Monday, September 8, 2014

Barðarbunga at Holuhraun Video and Latest Info 09/08/2014

Toxic Volcano Tornados Spotted in Iceland

Volcano tornado in Iceland
Volcano tornados spotted above lava on Sept. 1 at Iceland's Holuhraun eruption.
Credit: Einar Gudmann
Hollywood, death by lava is such a cliché. No worries, though: Iceland is here to help. Last week, the country's cold, stormy weather and blazing volcanic eruption hatched a terrifying new way to die at volcanoes — the volcano tornado.

The toxic tornadoes were spotted in a poisonous cloud of sulfur dioxide gas spewing from Iceland's Holuhraun lava flow on Sept. 3. One narrow, swirling column stretched 3,300 feet (about 1 kilometer) into the air. A remotely monitored infrared camera caught the dramatic whirlwinds on video.

"We haven't seen anything like this before," said Fred Prata, chief technology officer at Nicarnica Aviation in Kjeller, Norway, the inventor of the infrared camera used for the images. "I was quite surprised to see it."

Nicarnica's infrared camera can track ash clouds from planes, but is now undergoing a ground-based test run in Iceland through the FutureVolc project, an international collaboration to monitor Europe's natural hazards.

The volcano tornado was most likely a spinning ribbon of sulfur dioxide gas, similar to a fire tornado, Prata told Live Science.

Tornadoes born from fires and volcanoes are completely different beasts from the lethal tornadoes spawned by powerful thunderstorms. A true tornado spins up in the atmosphere and requires colliding cool and dry air fronts, wind shear (rotating air) and warm, moist air near the ground.

But narrow volcano and fire whirlwinds rise from ground level, not from high in the sky. In these terrible twisters, superheated dry air starts spinning faster and faster until the vortex tightens into a tall, tornadolike column. (The phenomenon is similar to a figure skater who rotates faster by tucking her arms closer to her body.)

On Sept. 3, 2014, gas tornadoes (seen here in infrared) spewed from Iceland's Holuhraun lava flow, near the Bardarbunga volcano.
Credit: Nicarnica Aviation, Screengrab

The Icelandic Met Office has warned of the risk of volcano tornadoes, though its official terminology refers to the phenomenon as "wind anomalies from thermal convection." Last week, officials arrested tourists who ventured too close to the hazard zone. Scientists and journalists were also asked to leave the lava field the same day the volcano tornadoes appeared, due to the hazardous conditions.
Despite the risks, professional photographer Einar Gudmann also caught the volcano tornadoes in action on Sept. 1, and posted photos on his website.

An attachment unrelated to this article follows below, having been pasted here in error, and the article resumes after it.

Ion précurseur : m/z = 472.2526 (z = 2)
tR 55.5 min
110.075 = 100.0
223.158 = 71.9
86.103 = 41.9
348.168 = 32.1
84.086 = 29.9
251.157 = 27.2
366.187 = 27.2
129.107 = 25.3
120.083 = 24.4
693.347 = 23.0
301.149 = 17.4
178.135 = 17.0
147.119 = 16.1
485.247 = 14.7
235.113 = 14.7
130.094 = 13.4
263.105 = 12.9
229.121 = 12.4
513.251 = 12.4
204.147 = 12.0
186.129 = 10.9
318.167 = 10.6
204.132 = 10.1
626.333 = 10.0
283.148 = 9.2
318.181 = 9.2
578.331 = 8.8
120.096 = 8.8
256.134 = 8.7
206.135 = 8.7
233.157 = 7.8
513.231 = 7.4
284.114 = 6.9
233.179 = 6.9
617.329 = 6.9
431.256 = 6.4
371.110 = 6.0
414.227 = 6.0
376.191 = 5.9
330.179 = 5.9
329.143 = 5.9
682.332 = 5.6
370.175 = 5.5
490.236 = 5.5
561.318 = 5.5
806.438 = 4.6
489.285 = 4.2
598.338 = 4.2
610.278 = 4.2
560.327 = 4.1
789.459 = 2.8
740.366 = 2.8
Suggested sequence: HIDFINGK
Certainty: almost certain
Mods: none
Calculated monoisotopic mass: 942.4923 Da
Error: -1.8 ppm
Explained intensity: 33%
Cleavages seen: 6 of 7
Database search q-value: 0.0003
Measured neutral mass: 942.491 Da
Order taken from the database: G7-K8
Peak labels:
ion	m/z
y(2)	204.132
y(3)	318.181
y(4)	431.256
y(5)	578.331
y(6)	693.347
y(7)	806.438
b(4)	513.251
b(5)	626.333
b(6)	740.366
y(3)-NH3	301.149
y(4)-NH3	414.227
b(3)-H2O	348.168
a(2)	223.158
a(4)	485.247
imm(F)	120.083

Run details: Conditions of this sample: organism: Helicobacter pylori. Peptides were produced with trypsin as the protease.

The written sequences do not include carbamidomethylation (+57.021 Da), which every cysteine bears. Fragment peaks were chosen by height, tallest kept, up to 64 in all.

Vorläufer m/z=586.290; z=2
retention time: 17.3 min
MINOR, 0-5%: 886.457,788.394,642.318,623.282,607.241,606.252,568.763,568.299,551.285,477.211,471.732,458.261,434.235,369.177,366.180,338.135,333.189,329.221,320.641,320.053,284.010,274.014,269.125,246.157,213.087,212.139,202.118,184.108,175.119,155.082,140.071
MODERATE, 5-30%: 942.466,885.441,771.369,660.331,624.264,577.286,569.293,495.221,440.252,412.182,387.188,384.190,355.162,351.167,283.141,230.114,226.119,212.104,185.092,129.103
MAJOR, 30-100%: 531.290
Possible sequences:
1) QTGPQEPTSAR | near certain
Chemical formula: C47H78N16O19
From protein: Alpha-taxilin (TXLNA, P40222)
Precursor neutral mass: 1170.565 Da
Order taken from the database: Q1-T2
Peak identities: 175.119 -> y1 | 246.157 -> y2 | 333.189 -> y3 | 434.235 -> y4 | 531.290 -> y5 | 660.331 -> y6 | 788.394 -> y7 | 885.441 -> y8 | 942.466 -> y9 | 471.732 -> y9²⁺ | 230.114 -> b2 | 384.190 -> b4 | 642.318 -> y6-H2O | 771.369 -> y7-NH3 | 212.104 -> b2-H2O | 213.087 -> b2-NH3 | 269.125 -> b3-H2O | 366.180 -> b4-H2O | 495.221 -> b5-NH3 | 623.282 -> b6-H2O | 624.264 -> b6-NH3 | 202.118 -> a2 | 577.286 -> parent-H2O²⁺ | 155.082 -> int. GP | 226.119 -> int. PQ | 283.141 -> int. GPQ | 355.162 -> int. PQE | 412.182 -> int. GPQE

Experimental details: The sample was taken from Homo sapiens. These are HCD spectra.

Iceland's eruption blazed to life on Aug. 28 north of Bardarbunga volcano, in the Holuhraun lava field. The basalt lava flow is now plowing through the Jokulsa a Fjollum River as of Sept. 7, diverting but not blocking the channel. The glowing lava covers 7.3 square miles (19 square km).



Continuing subsidence in Barðarbunga

Flokkar: Volcano
Bardarbunga volcano on Sept. 5. (Picture: Magnus Tumi Gudmundsson)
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A surveillance flight over the Bardarbunga volcano this morning revealed continuing subsidence of the 850 metre thick glacial ice which covers the caldera beneath. Strong seismic activity is still detected around the caldera; the last one, a magnitude 5.0 earthquake occurred at 14.47 GMT.
Following a surveillance flight last Friday over the Bardarbunga caldera, when measurements revealed up to 15 meter subsididence in the center of the caldera, another flight was organized this morning.

The results show that the downward movement continues; since Friday the subsidence has increased by 2.5 - 3.0 metres, or 80-90 centimeters per day. "The events in Bardarbunga can only be described as a slow caldera collapse," says statement on the University of Iceland´s Institute of Earth Sciences´ website. The subsidence is the largest one measured in an Icelandic volcano.

These events are belived to occur in relation to the magma flow out of a chamber, thought to be situated beneath the caldera in Bardarbunga, as magma has been flowing to the north, feeding the effusive eruption in Holuhraun which started last week.

According to a status report issued Saturday, by the Icelandic Civil Protection Agency´s Scientific Advisory Board, the initial measurements from Friday showed dramatic changes on the surface of the glacier above the caldera,  corresponding to a volume change of 0.25 cubic kilometres, or 250 million cubic meters.

Below, the preliminary result of todays surveillance flight, titled: Bardarbunga - subsidence of glacial surface (University of Iceland/Institute of Earth Sciences.

And for a very cool series of images, go here to view them: LINK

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